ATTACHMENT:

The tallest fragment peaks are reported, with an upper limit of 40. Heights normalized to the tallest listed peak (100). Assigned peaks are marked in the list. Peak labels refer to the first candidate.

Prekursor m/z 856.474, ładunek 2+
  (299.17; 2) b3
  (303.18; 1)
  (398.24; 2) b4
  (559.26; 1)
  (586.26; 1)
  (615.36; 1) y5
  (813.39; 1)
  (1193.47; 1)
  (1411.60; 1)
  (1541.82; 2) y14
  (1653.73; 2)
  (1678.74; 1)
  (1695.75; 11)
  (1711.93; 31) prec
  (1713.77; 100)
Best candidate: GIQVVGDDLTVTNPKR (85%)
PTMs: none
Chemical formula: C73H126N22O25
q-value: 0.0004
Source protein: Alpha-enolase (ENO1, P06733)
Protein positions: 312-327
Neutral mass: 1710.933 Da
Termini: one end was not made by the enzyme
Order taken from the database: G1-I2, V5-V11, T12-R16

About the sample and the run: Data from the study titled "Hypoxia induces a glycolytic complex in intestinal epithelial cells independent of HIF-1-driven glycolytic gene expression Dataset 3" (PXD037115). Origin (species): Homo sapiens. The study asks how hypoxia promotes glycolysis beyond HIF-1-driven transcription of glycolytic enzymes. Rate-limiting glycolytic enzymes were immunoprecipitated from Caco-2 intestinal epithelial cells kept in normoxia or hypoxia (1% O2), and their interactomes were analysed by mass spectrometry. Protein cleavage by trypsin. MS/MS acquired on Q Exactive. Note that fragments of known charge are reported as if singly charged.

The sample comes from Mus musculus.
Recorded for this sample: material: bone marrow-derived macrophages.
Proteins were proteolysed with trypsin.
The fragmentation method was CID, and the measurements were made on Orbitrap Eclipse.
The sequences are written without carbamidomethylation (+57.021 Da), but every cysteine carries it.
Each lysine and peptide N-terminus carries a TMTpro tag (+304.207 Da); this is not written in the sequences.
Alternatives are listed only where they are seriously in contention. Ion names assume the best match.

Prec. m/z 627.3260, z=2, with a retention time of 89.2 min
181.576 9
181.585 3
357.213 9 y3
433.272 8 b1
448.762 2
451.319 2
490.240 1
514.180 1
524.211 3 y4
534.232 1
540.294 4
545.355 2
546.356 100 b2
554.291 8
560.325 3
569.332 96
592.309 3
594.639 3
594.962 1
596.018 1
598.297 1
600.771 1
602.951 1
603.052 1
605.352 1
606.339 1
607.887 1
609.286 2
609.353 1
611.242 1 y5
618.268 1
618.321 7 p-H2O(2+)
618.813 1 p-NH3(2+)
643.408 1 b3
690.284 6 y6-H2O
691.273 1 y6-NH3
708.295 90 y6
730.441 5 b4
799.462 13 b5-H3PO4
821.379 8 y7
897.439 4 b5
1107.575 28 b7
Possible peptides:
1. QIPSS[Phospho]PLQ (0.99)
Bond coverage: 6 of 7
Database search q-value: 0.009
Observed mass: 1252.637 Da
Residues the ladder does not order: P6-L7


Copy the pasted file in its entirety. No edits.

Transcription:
The tallest fragment peaks are reported, with an upper limit of 40. Heights normalized to the tallest listed peak (100). Assigned peaks are marked in the list. Peak labels refer to the first candidate.

Prekursor m/z 856.474, ładunek 2+
  (299.17; 2) b3
  (303.18; 1)
  (398.24; 2) b4
  (559.26; 1)
  (586.26; 1)
  (615.36; 1) y5
  (813.39; 1)
  (1193.47; 1)
  (1411.60; 1)
  (1541.82; 2) y14
  (1653.73; 2)
  (1678.74; 1)
  (1695.75; 11)
  (1711.93; 31) prec
  (1713.77; 100)
Best candidate: GIQVVGDDLTVTNPKR (85%)
PTMs: none
Chemical formula: C73H126N22O25
q-value: 0.0004
Source protein: Alpha-enolase (ENO1, P06733)
Protein positions: 312-327
Neutral mass: 1710.933 Da
Termini: one end was not made by the enzyme
Order taken from the database: G1-I2, V5-V11, T12-R16

About the sample and the run: Data from the study titled "Hypoxia induces a glycolytic complex in intestinal epithelial cells independent of HIF-1-driven glycolytic gene expression Dataset 3" (PXD037115). Origin (species): Homo sapiens. The study asks how hypoxia promotes glycolysis beyond HIF-1-driven transcription of glycolytic enzymes. Rate-limiting glycolytic enzymes were immunoprecipitated from Caco-2 intestinal epithelial cells kept in normoxia or hypoxia (1% O2), and their interactomes were analysed by mass spectrometry. Protein cleavage by trypsin. MS/MS acquired on Q Exactive. Note that fragments of known charge are reported as if singly charged.

The sample comes from Mus musculus.
Recorded for this sample: material: bone marrow-derived macrophages.
Proteins were proteolysed with trypsin.
The fragmentation method was CID, and the measurements were made on Orbitrap Eclipse.
The sequences are written without carbamidomethylation (+57.021 Da), but every cysteine carries it.
Each lysine and peptide N-terminus carries a TMTpro tag (+304.207 Da); this is not written in the sequences.
Alternatives are listed only where they are seriously in contention. Ion names assume the best match.

Prec. m/z 627.3260, z=2, with a retention time of 89.2 min
181.576 9
181.585 3
357.213 9 y3
433.272 8 b1
448.762 2
451.319 2
490.240 1
514.180 1
524.211 3 y4
534.232 1
540.294 4
545.355 2
546.356 100 b2
554.291 8
560.325 3
569.332 96
592.309 3
594.639 3
594.962 1
596.018 1
598.297 1
600.771 1
602.951 1
603.052 1
605.352 1
606.339 1
607.887 1
609.286 2
609.353 1
611.242 1 y5
618.268 1
618.321 7 p-H2O(2+)
618.813 1 p-NH3(2+)
643.408 1 b3
690.284 6 y6-H2O
691.273 1 y6-NH3
708.295 90 y6
730.441 5 b4
799.462 13 b5-H3PO4
821.379 8 y7
897.439 4 b5
1107.575 28 b7
Possible peptides:
1. QIPSS[Phospho]PLQ (0.99)
Bond coverage: 6 of 7
Database search q-value: 0.009
Observed mass: 1252.637 Da
Residues the ladder does not order: P6-L7